Game Servers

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Computer or mechanical systems responsible for running individual game instances.

Computer-mediated games need programs to uphold the game state, handle input from players and provide presentations of game events. In many cases they also have to handle various agents that perform actions within the game. Game Servers is the name of these programs. Game instances can also be maintained by mechanical systems, e.g. pinball machines, so these can also be Game Servers even if they are not full-fledged computers.

For Massively Multiplayer Online Games, Game Servers are frequently called shards.

Note: while a computer system can be built to handle several different game instances, this pattern describes the logics that control one game instance. Systems that control more than one game instance and support some form of extra-game communication or interaction are at least partially Meta Servers.


The first Game Servers were developed for playing Nim, Tic-Tac-Toe, and Chess in the 1940s and 1950s but already in the 19th century did Charles Babbage and Ada Lovelace design concepts for creative mechanical systems for playing Tic-Tac-Toe[1].

Arcade Machines are dedicated machines for playing games. Well-known examples of this type of games include Asteroids, Gauntlet, Pong, Space Invaders, and the Donkey Kong and Pac-Man series. Similarly, Pinball Games such as Star Trek: The Next Generation can be considered Game Servers.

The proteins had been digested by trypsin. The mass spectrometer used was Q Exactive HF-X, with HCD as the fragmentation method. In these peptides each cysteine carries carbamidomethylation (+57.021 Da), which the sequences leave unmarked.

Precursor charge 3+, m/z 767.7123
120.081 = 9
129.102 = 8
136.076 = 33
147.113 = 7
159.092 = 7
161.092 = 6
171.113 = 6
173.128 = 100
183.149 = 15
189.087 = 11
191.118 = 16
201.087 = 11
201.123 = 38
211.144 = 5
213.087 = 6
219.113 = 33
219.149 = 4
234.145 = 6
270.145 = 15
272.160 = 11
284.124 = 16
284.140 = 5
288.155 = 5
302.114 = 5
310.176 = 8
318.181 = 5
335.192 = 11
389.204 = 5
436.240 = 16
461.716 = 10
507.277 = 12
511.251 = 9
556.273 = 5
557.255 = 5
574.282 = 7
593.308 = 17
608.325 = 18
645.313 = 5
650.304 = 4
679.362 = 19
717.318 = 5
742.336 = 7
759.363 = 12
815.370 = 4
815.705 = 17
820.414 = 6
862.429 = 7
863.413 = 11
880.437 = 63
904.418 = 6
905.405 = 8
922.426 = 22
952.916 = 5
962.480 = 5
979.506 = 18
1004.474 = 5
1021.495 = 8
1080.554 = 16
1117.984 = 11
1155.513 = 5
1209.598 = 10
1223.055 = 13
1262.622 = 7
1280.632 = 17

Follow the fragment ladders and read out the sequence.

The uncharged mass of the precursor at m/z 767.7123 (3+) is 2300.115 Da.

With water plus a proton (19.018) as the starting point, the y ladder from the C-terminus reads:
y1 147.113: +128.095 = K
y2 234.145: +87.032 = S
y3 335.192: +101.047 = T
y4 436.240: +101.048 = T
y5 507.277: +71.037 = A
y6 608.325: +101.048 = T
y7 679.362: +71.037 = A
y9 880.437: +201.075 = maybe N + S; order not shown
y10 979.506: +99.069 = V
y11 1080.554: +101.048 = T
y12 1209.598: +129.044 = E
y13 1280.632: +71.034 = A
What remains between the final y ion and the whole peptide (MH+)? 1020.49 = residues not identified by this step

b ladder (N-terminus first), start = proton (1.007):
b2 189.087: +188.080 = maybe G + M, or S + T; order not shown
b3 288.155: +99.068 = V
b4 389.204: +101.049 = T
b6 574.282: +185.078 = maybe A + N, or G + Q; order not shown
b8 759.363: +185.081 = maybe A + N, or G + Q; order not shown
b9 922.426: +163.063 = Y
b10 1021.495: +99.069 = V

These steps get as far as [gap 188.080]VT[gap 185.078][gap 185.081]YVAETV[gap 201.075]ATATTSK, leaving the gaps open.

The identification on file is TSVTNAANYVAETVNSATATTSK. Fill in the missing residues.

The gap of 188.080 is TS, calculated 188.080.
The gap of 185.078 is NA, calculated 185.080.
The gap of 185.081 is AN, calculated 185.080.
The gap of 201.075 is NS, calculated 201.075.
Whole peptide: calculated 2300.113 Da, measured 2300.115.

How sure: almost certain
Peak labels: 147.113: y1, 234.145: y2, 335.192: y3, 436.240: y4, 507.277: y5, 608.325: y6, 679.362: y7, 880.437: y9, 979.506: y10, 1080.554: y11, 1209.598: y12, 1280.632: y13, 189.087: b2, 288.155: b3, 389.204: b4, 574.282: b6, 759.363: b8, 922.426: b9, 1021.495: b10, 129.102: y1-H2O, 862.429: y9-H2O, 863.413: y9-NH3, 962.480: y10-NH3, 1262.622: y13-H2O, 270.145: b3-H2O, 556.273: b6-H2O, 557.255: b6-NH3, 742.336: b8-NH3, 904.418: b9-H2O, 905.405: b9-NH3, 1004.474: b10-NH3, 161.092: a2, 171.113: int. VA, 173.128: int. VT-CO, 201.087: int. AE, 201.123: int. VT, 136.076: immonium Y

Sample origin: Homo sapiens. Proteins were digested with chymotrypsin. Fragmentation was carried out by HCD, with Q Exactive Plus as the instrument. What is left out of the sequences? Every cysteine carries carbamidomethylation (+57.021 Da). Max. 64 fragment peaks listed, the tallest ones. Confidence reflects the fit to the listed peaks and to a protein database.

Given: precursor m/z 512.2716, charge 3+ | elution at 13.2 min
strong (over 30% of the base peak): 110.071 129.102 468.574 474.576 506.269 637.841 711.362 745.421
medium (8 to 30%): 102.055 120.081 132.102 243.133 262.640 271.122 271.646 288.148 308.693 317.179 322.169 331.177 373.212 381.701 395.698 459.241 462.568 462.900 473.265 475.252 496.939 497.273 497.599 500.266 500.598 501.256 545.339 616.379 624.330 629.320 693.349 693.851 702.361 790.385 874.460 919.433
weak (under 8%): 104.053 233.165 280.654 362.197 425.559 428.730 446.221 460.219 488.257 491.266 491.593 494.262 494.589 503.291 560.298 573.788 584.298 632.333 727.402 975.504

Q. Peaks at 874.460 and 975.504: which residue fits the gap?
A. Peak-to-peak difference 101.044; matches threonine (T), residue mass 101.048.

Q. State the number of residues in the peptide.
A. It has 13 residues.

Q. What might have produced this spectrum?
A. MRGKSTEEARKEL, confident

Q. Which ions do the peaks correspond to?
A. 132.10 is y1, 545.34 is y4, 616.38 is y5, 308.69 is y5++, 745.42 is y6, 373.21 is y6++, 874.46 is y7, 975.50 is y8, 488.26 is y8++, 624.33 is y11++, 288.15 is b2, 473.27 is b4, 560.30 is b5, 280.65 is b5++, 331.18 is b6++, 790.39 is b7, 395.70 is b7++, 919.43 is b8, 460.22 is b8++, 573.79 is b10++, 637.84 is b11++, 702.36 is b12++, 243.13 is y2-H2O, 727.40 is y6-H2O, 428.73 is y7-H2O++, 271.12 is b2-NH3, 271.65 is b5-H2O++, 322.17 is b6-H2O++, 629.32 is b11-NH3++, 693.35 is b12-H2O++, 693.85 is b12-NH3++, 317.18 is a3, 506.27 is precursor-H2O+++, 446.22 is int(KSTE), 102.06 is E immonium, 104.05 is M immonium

Online Games require Game Servers so that players have some place to connect to when they wish to play. Examples of this can be found in many genres: the Battlefield, Unreal Tournament, and Quake series for First-Person Shooters; BatMUD and DragonMud for MUDs; Eve Online, World of Warcraft, and Ultima Online for Massively Multiplayer Online Games; and Candy Crush Saga and FarmVille for Social Media Games.

Using the pattern

The two primary requirements of Game Servers is to support the gameplay mechanics and provide functionality for players to join game instances. In most cases supporting gameplay is done through implementing in code all rules that the game has and the actions a Dedicated Game Facilitator needs, but with some extra effort a simulation of the game components can instead be provided. This extra effort allow for either Self-Facilitated Games or Self-Facilitated Rules which otherwise are difficult to combine with Game Servers (see the mobile app version of M.I.G. for an example of this). It can also be used to offer (rather than enforce) functionality to off-load some of the Excise players of Self-Facilitated Games need to do. While implementing the rules of a game or simulating the environment in which a game can be played is the primary requirements from a pure gameplay perspective, many Game Servers are also responsible for containing and presenting Game Worlds.